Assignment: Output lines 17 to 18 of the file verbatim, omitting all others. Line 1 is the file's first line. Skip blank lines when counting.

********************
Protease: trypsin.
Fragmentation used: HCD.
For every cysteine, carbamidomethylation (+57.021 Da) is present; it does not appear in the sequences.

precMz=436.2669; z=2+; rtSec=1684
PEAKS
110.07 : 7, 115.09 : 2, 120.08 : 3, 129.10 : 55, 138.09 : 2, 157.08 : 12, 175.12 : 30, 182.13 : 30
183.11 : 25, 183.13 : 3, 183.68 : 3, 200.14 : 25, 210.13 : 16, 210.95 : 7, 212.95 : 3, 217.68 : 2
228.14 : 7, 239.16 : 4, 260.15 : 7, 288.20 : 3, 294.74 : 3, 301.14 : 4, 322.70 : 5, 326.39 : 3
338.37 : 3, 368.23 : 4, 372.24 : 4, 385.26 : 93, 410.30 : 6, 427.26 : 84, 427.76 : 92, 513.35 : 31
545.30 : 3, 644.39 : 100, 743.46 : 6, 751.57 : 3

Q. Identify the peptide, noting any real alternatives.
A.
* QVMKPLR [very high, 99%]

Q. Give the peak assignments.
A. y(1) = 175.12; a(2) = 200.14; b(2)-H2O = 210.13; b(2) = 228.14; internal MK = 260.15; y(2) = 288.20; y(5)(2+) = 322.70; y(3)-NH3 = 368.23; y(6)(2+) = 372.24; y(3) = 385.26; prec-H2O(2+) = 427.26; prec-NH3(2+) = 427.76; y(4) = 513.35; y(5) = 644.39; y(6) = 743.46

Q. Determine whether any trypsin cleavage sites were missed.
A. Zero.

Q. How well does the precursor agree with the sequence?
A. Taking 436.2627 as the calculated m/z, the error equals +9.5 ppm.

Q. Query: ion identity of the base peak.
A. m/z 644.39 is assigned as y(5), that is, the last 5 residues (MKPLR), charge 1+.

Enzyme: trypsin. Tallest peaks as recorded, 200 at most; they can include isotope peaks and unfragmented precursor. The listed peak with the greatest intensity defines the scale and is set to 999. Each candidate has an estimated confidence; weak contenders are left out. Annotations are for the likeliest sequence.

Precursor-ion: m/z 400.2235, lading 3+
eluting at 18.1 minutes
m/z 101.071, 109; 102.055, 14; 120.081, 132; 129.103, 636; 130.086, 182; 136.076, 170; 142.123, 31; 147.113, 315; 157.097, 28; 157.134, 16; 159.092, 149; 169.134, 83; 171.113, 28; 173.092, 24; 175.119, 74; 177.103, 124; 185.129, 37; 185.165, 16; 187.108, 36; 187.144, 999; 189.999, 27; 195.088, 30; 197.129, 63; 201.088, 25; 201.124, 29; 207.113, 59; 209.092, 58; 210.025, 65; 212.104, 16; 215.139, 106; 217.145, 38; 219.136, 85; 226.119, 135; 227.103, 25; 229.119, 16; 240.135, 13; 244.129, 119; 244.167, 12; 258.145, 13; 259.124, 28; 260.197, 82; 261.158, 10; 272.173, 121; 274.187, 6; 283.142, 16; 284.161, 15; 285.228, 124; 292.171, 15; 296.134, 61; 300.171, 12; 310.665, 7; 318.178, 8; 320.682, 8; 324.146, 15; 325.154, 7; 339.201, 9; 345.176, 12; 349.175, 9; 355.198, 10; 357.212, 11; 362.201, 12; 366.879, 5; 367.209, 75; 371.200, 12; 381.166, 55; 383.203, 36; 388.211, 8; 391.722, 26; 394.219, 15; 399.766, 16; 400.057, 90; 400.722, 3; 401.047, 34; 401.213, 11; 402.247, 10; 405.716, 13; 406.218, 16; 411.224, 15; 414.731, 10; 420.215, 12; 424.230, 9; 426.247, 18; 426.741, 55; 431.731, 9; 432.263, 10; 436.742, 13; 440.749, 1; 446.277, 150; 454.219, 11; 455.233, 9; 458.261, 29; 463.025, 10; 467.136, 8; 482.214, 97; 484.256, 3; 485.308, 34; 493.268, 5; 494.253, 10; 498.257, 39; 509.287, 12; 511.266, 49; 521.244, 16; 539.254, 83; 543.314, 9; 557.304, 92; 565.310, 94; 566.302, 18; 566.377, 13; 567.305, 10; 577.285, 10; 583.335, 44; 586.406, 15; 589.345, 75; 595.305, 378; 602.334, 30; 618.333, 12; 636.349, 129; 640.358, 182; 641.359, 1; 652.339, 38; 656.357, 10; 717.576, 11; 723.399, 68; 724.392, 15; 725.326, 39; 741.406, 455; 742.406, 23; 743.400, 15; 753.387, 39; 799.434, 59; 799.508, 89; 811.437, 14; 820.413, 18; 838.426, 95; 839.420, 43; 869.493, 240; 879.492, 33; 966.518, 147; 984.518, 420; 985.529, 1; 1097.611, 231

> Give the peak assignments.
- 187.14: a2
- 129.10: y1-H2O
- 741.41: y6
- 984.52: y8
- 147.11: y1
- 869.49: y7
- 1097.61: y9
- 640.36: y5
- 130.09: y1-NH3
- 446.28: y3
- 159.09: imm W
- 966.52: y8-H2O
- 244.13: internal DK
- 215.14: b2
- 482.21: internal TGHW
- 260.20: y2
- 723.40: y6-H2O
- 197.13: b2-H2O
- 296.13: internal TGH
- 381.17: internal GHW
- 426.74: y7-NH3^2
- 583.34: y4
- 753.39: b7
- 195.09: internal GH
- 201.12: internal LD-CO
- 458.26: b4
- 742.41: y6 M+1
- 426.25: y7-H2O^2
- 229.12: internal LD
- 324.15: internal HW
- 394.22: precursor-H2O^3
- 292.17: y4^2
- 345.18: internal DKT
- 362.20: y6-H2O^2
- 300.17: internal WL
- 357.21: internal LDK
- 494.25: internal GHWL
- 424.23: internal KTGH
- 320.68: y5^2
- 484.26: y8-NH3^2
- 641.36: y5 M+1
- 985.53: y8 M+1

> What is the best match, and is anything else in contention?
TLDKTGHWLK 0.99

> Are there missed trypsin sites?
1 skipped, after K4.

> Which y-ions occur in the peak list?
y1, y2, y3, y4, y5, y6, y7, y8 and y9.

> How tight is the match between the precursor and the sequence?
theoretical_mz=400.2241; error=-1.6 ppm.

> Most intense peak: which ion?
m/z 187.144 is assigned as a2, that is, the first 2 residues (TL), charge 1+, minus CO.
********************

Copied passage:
A. Zero.

Q. How well does the precursor agree with the sequence?